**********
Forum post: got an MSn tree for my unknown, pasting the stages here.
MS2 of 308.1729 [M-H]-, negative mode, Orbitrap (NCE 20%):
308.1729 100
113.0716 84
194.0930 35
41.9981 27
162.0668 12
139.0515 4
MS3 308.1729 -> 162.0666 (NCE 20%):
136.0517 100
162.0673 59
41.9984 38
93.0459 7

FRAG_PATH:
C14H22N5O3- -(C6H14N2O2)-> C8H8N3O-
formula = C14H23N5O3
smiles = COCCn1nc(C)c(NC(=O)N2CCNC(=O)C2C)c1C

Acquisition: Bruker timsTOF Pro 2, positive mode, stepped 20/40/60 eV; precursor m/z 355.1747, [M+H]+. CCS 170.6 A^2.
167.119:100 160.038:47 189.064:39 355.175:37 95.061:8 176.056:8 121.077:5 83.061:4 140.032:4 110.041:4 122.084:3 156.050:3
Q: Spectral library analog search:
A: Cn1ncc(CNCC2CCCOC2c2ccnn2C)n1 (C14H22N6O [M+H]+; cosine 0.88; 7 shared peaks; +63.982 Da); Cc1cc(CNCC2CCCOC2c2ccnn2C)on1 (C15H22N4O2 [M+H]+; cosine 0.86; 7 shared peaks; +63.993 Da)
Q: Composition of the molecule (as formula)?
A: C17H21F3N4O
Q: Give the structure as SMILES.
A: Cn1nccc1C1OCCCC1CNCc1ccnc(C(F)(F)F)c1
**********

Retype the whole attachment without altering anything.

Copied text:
Forum post: got an MSn tree for my unknown, pasting the stages here.
MS2 of 308.1729 [M-H]-, negative mode, Orbitrap (NCE 20%):
308.1729 100
113.0716 84
194.0930 35
41.9981 27
162.0668 12
139.0515 4
MS3 308.1729 -> 162.0666 (NCE 20%):
136.0517 100
162.0673 59
41.9984 38
93.0459 7

FRAG_PATH:
C14H22N5O3- -(C6H14N2O2)-> C8H8N3O-
formula = C14H23N5O3
smiles = COCCn1nc(C)c(NC(=O)N2CCNC(=O)C2C)c1C

Acquisition: Bruker timsTOF Pro 2, positive mode, stepped 20/40/60 eV; precursor m/z 355.1747, [M+H]+. CCS 170.6 A^2.
167.119:100 160.038:47 189.064:39 355.175:37 95.061:8 176.056:8 121.077:5 83.061:4 140.032:4 110.041:4 122.084:3 156.050:3
Q: Spectral library analog search:
A: Cn1ncc(CNCC2CCCOC2c2ccnn2C)n1 (C14H22N6O [M+H]+; cosine 0.88; 7 shared peaks; +63.982 Da); Cc1cc(CNCC2CCCOC2c2ccnn2C)on1 (C15H22N4O2 [M+H]+; cosine 0.86; 7 shared peaks; +63.993 Da)
Q: Composition of the molecule (as formula)?
A: C17H21F3N4O
Q: Give the structure as SMILES.
A: Cn1nccc1C1OCCCC1CNCc1ccnc(C(F)(F)F)c1